Iain at Morrison Macmillan just picked up on a previous post of mine that was, tongue in cheek, titled "YouTube Bigger Than Jesus"....

What Iain comments is how Revver has a long way to go before it becomes as successful as youtube, MTV, etc. In fact, this is what he says:

Their case for the creative merits of Revver over YouTube is a persuasive one, and one that would financially favor the creators of popular content. However, it's hard to estimate how long it might take audiences to change their viewing habits in big enough numbers to make properties like Revver more successful than YouTube, MTV or anyone else.

And that's a fair point if the measure of success is sheer volume of audience (eyeballs), which I'm sure YouTube, MySpace and PhotoBucket would like everyone to believe is the pinnacle of success. IMHO, the concept of the audience is dead, as the social customer manifesto says.
There are no spectators anymore. Participate.

So what does this mean for measuring success, if it's not just about the size of the audience? How about "revenue per customer," "revenue per registered user," or how about "value creating activity per user"? Think about the value that is created through the active participation of your customers.
People are down on flickr because they don't have so many users as PhotoBucket, but have you seen the value in collections, clusters, how much richer the experience of navigating that folksonomy is? What % of flickr users are pro users? And how many of those pro users are stewards of beauty and art?
Hey, I'm not saying flickr is going to be bigger than PhotoBucket, and wouldn't want it to... but just how do you measure success? As Caterina says in Metrics, registered users and social ecosystems:
They have different social structures and value propositions.

In the end, most customers in the social media space are co-creators of value and IMHO many companies need to be looking at how they steward those value creation activities. In the end, co-creative customers are making meaning for themselves, in conjunction with your brand, your role is to help them become more.
The audience may be dead, but the show must go on.

Enter your email address to continue reading

The Audience Is Dead, but the Show Must Go On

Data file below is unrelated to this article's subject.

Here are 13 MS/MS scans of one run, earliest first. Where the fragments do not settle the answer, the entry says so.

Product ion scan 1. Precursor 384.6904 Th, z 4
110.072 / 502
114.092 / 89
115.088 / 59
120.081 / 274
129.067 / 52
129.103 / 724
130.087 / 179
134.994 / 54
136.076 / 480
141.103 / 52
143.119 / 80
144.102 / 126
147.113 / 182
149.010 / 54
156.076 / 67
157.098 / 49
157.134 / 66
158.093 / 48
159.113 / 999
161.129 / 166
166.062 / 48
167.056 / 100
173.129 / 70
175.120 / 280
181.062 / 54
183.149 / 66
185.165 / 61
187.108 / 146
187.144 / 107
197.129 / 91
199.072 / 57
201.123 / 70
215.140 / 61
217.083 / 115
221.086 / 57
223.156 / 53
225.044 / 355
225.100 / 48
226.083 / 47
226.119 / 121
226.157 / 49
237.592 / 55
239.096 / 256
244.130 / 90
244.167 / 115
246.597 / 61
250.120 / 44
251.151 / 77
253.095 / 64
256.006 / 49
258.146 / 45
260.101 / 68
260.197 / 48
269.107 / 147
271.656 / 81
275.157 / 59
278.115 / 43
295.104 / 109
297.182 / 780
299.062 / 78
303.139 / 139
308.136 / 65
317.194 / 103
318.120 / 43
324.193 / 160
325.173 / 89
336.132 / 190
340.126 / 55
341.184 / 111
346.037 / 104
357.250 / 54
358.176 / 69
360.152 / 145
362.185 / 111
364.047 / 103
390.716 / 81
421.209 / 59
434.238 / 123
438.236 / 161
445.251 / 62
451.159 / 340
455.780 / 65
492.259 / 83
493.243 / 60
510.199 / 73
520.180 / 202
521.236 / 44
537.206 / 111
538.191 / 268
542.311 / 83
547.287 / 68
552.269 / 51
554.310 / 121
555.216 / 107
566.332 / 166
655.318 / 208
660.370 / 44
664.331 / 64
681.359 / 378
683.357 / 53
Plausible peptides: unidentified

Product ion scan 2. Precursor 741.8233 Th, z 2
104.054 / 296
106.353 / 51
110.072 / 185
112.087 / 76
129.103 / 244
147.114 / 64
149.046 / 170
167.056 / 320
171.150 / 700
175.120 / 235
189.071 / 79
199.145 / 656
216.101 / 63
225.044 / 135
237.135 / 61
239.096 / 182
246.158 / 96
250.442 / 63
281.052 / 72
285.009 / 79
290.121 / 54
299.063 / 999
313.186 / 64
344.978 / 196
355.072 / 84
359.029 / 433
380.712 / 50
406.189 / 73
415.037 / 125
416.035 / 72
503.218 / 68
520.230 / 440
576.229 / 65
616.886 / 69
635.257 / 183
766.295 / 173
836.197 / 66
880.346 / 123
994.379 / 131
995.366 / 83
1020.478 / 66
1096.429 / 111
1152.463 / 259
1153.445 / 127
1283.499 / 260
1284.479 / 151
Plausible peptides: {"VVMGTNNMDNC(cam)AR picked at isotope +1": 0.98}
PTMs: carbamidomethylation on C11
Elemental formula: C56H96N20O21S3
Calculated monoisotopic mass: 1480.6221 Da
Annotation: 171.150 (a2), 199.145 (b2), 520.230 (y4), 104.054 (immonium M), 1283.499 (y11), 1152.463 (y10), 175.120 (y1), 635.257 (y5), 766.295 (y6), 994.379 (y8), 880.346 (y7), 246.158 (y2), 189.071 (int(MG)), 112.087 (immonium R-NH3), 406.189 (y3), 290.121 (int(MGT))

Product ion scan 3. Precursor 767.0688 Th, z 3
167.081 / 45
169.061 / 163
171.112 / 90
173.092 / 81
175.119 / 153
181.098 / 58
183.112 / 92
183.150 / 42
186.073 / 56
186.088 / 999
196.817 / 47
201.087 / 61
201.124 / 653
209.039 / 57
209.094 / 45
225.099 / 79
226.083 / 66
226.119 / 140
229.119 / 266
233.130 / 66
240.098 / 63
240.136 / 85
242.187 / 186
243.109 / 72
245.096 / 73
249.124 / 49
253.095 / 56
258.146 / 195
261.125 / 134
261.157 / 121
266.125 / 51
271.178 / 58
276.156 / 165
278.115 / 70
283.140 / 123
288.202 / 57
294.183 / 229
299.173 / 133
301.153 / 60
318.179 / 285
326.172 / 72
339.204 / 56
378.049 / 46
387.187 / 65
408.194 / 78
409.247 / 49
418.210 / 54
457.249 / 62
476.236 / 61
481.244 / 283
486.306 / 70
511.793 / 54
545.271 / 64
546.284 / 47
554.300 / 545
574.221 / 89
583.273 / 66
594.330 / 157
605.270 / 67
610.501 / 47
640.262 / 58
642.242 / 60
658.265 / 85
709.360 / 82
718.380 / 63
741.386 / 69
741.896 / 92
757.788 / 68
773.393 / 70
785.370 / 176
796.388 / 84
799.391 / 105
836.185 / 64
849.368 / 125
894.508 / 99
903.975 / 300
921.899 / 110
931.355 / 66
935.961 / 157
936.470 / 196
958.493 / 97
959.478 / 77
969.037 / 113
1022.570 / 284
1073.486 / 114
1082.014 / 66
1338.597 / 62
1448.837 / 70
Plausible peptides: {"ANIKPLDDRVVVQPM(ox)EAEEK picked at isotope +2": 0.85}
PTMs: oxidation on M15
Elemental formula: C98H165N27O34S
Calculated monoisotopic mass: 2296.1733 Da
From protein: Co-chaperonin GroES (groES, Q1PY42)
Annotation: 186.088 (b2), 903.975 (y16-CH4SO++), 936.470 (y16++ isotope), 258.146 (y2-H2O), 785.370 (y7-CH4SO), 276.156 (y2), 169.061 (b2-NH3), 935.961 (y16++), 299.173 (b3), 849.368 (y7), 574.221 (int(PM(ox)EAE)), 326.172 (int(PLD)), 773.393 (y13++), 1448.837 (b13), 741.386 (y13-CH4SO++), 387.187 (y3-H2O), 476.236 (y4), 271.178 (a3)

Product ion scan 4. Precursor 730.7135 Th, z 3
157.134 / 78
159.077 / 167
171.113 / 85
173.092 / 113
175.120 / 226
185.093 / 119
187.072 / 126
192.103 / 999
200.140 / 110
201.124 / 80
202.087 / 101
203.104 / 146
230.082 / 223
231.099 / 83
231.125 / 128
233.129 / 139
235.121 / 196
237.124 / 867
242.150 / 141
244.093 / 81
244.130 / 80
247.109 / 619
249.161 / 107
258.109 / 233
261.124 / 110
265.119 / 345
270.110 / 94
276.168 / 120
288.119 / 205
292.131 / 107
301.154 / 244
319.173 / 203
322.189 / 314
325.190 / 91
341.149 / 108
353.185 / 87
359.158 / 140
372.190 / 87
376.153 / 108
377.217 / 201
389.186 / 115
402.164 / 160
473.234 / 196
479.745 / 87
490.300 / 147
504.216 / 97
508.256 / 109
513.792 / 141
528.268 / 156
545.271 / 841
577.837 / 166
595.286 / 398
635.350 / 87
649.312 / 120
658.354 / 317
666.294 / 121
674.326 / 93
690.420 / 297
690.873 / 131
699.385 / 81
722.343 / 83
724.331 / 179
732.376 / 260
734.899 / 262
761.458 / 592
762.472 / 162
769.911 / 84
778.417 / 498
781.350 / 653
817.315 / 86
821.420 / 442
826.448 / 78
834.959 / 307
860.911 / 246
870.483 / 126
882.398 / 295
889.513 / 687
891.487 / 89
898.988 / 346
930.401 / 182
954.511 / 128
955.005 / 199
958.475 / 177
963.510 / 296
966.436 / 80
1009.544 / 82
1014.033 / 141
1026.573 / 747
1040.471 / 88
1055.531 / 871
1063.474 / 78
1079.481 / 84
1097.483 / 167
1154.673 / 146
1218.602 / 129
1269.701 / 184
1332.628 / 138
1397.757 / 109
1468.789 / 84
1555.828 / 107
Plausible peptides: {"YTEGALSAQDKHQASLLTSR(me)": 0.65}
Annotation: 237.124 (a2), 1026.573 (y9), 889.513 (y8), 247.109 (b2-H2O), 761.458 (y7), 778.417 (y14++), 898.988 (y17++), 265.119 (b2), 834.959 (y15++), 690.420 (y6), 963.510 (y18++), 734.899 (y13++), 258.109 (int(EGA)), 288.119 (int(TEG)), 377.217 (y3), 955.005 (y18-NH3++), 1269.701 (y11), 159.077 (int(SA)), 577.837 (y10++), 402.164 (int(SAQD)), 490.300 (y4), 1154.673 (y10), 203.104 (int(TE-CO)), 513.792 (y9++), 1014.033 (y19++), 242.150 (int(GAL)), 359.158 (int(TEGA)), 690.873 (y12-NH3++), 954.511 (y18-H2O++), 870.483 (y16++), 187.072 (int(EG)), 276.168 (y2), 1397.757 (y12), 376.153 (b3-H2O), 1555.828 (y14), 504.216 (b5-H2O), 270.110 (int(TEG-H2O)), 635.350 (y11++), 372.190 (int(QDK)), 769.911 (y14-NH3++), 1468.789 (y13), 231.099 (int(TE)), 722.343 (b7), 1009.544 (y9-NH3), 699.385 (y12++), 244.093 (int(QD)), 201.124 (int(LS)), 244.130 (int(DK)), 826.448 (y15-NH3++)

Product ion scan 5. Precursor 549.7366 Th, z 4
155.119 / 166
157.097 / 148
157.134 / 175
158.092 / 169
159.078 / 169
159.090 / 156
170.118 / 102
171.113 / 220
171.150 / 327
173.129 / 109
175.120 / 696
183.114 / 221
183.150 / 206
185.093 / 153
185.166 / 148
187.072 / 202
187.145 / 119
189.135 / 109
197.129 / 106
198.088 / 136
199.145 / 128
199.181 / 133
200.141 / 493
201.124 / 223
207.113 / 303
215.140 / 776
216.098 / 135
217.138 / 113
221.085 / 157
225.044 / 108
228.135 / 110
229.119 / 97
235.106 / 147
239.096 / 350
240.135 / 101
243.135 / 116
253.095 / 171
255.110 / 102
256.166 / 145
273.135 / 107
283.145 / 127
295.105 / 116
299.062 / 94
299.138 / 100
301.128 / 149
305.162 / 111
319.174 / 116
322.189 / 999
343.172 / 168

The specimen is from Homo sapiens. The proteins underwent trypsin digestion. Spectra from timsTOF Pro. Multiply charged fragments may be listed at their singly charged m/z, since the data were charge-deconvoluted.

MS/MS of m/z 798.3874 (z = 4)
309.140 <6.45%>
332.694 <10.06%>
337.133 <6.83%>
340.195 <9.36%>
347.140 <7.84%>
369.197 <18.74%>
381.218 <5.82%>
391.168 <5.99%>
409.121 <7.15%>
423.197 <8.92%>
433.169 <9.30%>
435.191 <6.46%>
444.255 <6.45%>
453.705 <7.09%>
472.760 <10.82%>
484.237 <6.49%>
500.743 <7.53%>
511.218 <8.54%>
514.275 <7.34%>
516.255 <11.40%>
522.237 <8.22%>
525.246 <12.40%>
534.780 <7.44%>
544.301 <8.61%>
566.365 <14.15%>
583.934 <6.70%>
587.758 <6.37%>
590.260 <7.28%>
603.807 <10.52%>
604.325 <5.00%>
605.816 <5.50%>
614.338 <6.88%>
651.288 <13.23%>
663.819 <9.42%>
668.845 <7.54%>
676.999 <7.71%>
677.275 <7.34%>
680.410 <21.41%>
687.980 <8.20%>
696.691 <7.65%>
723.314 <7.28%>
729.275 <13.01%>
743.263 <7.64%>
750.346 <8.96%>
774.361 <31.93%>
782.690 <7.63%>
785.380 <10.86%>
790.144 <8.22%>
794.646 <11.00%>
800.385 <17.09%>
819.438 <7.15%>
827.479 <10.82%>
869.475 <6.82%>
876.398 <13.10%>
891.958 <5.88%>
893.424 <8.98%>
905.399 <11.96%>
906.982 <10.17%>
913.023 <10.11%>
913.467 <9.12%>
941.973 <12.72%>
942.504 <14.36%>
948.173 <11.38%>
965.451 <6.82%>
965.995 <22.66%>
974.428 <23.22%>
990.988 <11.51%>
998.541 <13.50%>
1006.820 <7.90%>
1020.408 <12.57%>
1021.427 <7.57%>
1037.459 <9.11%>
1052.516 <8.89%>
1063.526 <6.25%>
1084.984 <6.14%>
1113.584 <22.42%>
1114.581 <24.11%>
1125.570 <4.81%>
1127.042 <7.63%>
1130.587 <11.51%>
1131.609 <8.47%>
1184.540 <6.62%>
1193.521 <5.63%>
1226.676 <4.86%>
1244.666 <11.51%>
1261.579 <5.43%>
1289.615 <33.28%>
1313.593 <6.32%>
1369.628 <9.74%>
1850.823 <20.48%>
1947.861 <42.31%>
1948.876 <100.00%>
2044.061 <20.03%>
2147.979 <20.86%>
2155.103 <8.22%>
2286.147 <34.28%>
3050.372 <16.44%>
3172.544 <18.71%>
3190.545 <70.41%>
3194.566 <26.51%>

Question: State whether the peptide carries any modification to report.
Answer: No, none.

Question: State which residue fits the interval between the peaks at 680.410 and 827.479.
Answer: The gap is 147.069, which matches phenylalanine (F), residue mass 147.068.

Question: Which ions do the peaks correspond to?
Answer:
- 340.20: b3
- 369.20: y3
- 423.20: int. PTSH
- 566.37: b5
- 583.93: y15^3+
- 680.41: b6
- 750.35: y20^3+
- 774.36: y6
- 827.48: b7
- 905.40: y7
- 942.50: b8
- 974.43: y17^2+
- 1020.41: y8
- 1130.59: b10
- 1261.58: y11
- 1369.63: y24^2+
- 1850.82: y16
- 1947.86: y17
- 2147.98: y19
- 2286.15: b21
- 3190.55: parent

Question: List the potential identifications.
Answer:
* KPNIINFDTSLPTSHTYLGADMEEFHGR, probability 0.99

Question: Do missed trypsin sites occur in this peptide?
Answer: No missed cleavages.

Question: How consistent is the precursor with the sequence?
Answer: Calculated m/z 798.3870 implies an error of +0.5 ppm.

Don't worry...it's free!

Already a member? Sign in now.

Sign in with your preferred account, below.

Did you like this article?
Know someone who would enjoy it too? Share with your friends, free of charge, no sign up required! Simply share this link, and they will get instant access…
  • Copy Link

  • Email

  • Twitter

  • Facebook

  • Pinterest

  • Linkedin


Karl Long, straight talk, critical thinking, and strategic vision. Karl is fascinated in what happens and what value can be created "in the space between" customers and businesses, it is this space that customer experience happens, brands are built, value is co-created, and sometimes customers are let down.

Karl likes to focus on these areas and is a passionate believer that companies that pay attention to this space, like Google, Netflix, Amazon, ikea & ebay, create the strongest brands that essentially market themselves.

Karl writes the number 2 site on the topic of customer experience at blog.experiencecurve.com - customer experience strategy est. 2003, where he explores the marketing, branding and design implications of customer experience.

More recently Karl started up CustomersOnfire.com - microbrands & micromarketing to explore what he thinks is next generation marketing and branding that will rely on non-traditional marketing channels, like blogs, social software and co-created content.

Karl holds an MBA in Design Management from the University of Westminster in England and currently lives in the South of Florida for his sins.

Feel free to get in touch:

c. 617 794 8475